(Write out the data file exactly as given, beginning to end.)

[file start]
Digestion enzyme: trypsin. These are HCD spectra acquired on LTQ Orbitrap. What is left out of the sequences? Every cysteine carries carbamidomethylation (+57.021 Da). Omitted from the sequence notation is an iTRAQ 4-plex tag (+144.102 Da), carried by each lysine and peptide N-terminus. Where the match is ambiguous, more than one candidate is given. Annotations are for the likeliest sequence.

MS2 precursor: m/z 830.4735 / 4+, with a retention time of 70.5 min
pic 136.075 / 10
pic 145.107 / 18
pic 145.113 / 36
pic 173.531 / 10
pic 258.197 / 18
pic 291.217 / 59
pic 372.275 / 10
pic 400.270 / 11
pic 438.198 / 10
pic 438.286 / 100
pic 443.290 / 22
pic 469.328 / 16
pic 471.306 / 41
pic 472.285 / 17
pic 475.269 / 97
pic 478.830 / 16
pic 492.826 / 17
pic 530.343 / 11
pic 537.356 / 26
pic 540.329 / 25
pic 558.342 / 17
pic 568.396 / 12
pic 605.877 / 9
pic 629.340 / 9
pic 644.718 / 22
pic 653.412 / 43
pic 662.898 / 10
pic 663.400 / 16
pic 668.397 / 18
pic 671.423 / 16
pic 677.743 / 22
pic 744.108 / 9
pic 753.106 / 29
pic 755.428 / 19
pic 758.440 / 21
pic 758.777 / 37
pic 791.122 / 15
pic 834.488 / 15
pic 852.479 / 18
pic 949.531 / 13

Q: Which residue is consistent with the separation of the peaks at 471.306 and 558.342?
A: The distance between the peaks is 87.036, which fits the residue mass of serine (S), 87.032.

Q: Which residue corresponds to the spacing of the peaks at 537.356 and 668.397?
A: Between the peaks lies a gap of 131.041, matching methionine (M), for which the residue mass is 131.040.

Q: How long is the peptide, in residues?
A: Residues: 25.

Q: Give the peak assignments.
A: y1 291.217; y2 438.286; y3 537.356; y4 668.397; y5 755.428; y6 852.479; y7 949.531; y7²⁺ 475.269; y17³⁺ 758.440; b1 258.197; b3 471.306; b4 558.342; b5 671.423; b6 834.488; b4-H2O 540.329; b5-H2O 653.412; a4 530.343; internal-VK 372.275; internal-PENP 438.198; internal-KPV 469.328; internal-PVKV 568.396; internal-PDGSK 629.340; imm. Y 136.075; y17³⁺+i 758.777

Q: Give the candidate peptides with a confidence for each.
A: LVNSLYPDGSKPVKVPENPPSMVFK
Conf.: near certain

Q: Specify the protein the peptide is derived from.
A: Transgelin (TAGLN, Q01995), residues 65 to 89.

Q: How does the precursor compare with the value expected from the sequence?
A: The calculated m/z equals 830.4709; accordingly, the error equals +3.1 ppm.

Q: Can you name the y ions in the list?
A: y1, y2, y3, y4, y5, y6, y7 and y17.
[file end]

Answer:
Digestion enzyme: trypsin. These are HCD spectra acquired on LTQ Orbitrap. What is left out of the sequences? Every cysteine carries carbamidomethylation (+57.021 Da). Omitted from the sequence notation is an iTRAQ 4-plex tag (+144.102 Da), carried by each lysine and peptide N-terminus. Where the match is ambiguous, more than one candidate is given. Annotations are for the likeliest sequence.

MS2 precursor: m/z 830.4735 / 4+, with a retention time of 70.5 min
pic 136.075 / 10
pic 145.107 / 18
pic 145.113 / 36
pic 173.531 / 10
pic 258.197 / 18
pic 291.217 / 59
pic 372.275 / 10
pic 400.270 / 11
pic 438.198 / 10
pic 438.286 / 100
pic 443.290 / 22
pic 469.328 / 16
pic 471.306 / 41
pic 472.285 / 17
pic 475.269 / 97
pic 478.830 / 16
pic 492.826 / 17
pic 530.343 / 11
pic 537.356 / 26
pic 540.329 / 25
pic 558.342 / 17
pic 568.396 / 12
pic 605.877 / 9
pic 629.340 / 9
pic 644.718 / 22
pic 653.412 / 43
pic 662.898 / 10
pic 663.400 / 16
pic 668.397 / 18
pic 671.423 / 16
pic 677.743 / 22
pic 744.108 / 9
pic 753.106 / 29
pic 755.428 / 19
pic 758.440 / 21
pic 758.777 / 37
pic 791.122 / 15
pic 834.488 / 15
pic 852.479 / 18
pic 949.531 / 13

Q: Which residue is consistent with the separation of the peaks at 471.306 and 558.342?
A: The distance between the peaks is 87.036, which fits the residue mass of serine (S), 87.032.

Q: Which residue corresponds to the spacing of the peaks at 537.356 and 668.397?
A: Between the peaks lies a gap of 131.041, matching methionine (M), for which the residue mass is 131.040.

Q: How long is the peptide, in residues?
A: Residues: 25.

Q: Give the peak assignments.
A: y1 291.217; y2 438.286; y3 537.356; y4 668.397; y5 755.428; y6 852.479; y7 949.531; y7²⁺ 475.269; y17³⁺ 758.440; b1 258.197; b3 471.306; b4 558.342; b5 671.423; b6 834.488; b4-H2O 540.329; b5-H2O 653.412; a4 530.343; internal-VK 372.275; internal-PENP 438.198; internal-KPV 469.328; internal-PVKV 568.396; internal-PDGSK 629.340; imm. Y 136.075; y17³⁺+i 758.777

Q: Give the candidate peptides with a confidence for each.
A: LVNSLYPDGSKPVKVPENPPSMVFK
Conf.: near certain

Q: Specify the protein the peptide is derived from.
A: Transgelin (TAGLN, Q01995), residues 65 to 89.

Q: How does the precursor compare with the value expected from the sequence?
A: The calculated m/z equals 830.4709; accordingly, the error equals +3.1 ppm.

Q: Can you name the y ions in the list?
A: y1, y2, y3, y4, y5, y6, y7 and y17.